OTTAWA — The federal Conservatives will keep rolling out policy this week, with the latest move in their playbook — a new approach to disabilities benefits — expected to be detailed later today.
The pitch will come in the form of a private member’s bill sponsored by Tory finance critic Pierre Poilievre.
A Conservative source tells The Canadian Press the idea is to ensure people with disabilities aren’t at risk of losing their benefits if they seek to work longer hours or for a higher rate of pay than currently allowed.
Poilievre’s bill will be introduced in tandem with one from Conservative Leader Andrew Scheer, who last week put forward the idea to stop taxing employment insurance benefits accessed by those on parental leave.
Both measures are part of the Conservatives’ efforts to start presenting proposals they say will go further than the Liberals’ approach to helping the middle class.
The Tories argue the government’s policies hurt more than they help, and they are offering up new tax changes as a way to undo that damage.
The new policies also, however, harken back to the Harper Conservatives’ strategy of offering niche tax breaks as incentives to targeted pools of voters — a strategy the Liberals have argued voters rejected in the 2015 election.
On Tuesday, the Conservatives plan to once again remind Canadians about the 2016 vacation that Prime Minister Justin Trudeau and his family took on the private Bahamian island of the Aga Khan, spiritual leader of the Ismaili Muslims.
The federal ethics commissioner concluded late last year that Trudeau violated conflict-of-interest rules when he went on the trip — reportedly at a cost of more than $200,000, including security and transportation — without seeking her approval ahead of the time.
Trudeau has acknowledged he should have taken those precautions, and said he will be clearing all future family vacations through the ethics watchdog.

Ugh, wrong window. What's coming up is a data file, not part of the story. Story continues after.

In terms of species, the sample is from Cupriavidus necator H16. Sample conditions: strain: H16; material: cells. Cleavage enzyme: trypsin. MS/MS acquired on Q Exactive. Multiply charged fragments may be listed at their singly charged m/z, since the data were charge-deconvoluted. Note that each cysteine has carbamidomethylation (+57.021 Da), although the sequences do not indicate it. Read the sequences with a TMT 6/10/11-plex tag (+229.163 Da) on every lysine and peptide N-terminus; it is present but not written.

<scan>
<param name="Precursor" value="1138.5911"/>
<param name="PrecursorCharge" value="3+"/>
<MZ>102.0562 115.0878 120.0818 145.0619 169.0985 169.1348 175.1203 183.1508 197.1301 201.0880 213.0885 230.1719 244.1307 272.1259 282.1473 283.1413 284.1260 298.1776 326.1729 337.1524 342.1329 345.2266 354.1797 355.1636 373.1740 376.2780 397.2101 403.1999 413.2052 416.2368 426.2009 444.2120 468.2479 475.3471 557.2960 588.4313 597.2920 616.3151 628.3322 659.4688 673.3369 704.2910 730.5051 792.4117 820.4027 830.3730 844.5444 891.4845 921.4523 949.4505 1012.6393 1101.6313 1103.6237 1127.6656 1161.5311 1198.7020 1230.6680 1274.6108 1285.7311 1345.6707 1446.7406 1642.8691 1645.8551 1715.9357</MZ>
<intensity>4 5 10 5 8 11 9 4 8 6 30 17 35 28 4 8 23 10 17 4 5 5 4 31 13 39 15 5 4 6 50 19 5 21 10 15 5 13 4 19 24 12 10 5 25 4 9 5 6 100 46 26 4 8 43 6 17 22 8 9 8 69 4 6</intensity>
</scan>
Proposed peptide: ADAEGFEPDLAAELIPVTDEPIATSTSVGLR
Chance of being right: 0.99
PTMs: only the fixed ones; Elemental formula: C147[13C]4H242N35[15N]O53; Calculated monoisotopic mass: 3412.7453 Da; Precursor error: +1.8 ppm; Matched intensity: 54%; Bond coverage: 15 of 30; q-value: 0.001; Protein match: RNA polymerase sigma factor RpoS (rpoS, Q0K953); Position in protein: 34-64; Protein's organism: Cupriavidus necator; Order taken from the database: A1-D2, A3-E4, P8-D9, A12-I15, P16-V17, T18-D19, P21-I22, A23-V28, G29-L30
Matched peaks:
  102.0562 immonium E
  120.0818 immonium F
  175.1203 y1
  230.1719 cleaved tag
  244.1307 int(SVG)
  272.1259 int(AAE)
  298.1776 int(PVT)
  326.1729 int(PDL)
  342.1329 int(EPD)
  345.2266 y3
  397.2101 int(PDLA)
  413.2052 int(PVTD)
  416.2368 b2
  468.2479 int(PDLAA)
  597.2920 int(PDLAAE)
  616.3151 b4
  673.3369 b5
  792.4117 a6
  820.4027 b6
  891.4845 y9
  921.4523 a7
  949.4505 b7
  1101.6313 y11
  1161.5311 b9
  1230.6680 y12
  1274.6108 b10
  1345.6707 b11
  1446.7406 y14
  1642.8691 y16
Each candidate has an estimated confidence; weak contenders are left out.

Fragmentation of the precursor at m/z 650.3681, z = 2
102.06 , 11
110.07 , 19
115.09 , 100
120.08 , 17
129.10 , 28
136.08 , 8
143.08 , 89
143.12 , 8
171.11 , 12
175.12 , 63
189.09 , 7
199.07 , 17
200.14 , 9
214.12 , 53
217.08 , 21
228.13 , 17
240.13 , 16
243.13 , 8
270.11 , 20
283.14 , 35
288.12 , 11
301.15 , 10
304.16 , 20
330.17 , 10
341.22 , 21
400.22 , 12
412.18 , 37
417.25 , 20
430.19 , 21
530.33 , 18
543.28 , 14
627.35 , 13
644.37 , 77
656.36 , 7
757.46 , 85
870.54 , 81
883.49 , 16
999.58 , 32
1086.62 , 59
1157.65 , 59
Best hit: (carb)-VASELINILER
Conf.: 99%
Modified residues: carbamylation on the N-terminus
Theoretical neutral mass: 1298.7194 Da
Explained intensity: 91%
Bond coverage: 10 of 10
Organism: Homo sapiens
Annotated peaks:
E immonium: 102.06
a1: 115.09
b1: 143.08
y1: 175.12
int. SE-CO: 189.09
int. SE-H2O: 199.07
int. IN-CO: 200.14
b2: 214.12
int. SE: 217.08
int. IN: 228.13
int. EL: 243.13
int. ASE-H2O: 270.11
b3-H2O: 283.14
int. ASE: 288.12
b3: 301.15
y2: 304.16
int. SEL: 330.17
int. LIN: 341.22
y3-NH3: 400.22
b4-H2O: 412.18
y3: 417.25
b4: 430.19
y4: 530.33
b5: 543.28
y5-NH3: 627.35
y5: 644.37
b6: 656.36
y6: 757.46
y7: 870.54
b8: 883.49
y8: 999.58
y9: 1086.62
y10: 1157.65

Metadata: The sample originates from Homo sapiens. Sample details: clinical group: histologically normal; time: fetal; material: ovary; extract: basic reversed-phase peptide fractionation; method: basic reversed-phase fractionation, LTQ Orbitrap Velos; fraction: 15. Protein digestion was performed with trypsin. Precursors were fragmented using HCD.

The Conservatives will devote their Opposition day motion to convincing the House of Commons that any MP who violates the Conflict of Interest Act should have to reimburse any related costs incurred by taxpayers.
The Prime Minister’s Office has previously said Trudeau reimbursed the commercial equivalent of his and his family’s flights to and from Nassau, which is standard practice. Government House Leader Bardish Chagger also said last week the security costs are necessary when the prime minister travels.
Conservative MP Peter Kent, the ethics critic, said he understands the prime minister requires security, but that the money would not have been spent if he had not gone on the trip.
“He could have gone to another sun-and-sand location without nearly the remote and access challenges that Bell Island presented,” Kent said.
The policy ideas and political plays come as the Conservatives struggle with the fact that two former MPs have been accused of sexual misconduct dating back to their time on Parliament Hill.
Both former prime minister Stephen Harper and his former chief of staff Ray Novak have now publicly admitted they were aware of allegations against one MP, Rick Dykstra.
But in statements late Friday night, both said they allowed Dykstra to remain a candidate in the 2015 election because no criminal charges had been laid.
Dykstra has denied the allegations.
Another former Tory MP, Patrick Brown, is also facing accusations he denied, but which forced him to step down as leader of the Ontario Progressive Conservatives.